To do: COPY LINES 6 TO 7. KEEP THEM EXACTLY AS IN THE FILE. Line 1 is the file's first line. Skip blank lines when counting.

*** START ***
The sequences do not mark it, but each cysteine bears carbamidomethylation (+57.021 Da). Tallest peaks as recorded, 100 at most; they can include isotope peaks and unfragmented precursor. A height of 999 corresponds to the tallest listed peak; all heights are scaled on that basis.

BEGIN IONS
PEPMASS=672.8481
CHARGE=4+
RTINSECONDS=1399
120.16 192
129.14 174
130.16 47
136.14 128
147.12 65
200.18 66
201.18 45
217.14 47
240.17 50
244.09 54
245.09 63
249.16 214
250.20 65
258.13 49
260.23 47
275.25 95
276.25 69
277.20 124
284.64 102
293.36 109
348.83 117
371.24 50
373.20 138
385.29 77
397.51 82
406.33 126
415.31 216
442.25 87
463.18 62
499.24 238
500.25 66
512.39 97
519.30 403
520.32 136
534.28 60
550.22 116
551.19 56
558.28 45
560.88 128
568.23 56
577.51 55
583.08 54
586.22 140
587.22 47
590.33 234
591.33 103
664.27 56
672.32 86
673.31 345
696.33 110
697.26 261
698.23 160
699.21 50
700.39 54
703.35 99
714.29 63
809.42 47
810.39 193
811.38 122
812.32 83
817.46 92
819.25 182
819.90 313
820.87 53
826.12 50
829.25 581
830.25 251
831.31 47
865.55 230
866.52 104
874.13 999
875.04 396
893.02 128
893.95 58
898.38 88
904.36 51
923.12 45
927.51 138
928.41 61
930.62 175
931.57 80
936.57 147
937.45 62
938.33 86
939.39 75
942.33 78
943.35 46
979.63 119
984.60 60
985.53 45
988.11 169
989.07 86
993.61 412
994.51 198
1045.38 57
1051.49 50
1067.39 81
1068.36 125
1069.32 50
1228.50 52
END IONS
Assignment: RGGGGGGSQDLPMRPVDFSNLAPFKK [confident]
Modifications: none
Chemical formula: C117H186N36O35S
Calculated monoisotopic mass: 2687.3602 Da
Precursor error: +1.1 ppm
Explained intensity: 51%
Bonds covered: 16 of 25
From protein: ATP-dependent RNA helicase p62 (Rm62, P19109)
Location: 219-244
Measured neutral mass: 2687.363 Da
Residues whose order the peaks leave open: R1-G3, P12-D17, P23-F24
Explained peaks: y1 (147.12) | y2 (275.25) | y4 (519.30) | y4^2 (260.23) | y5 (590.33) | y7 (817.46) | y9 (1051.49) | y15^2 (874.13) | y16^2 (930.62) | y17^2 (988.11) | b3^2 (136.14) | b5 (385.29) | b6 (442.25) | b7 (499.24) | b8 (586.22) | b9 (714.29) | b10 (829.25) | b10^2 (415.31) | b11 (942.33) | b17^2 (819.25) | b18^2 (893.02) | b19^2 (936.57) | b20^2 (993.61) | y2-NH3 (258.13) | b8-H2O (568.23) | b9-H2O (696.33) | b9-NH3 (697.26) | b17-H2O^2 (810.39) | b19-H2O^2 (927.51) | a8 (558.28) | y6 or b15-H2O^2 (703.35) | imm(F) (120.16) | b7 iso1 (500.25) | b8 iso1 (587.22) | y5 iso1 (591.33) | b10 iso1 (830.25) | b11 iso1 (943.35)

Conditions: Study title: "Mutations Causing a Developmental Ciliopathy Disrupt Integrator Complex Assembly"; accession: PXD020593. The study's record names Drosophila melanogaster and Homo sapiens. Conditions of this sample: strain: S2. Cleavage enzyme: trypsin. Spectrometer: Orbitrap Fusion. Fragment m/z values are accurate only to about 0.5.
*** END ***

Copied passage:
120.16 192
129.14 174